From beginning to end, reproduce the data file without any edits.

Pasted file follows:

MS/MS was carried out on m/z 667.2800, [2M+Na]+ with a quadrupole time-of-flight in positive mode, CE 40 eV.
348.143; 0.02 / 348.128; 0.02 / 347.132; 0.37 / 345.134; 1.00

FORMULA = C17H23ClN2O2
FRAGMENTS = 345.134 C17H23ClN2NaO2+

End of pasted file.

MS/MS was carried out on m/z 667.2800, [2M+Na]+ with a quadrupole time-of-flight in positive mode, CE 40 eV.
348.143; 0.02 / 348.128; 0.02 / 347.132; 0.37 / 345.134; 1.00

FORMULA = C17H23ClN2O2
FRAGMENTS = 345.134 C17H23ClN2NaO2+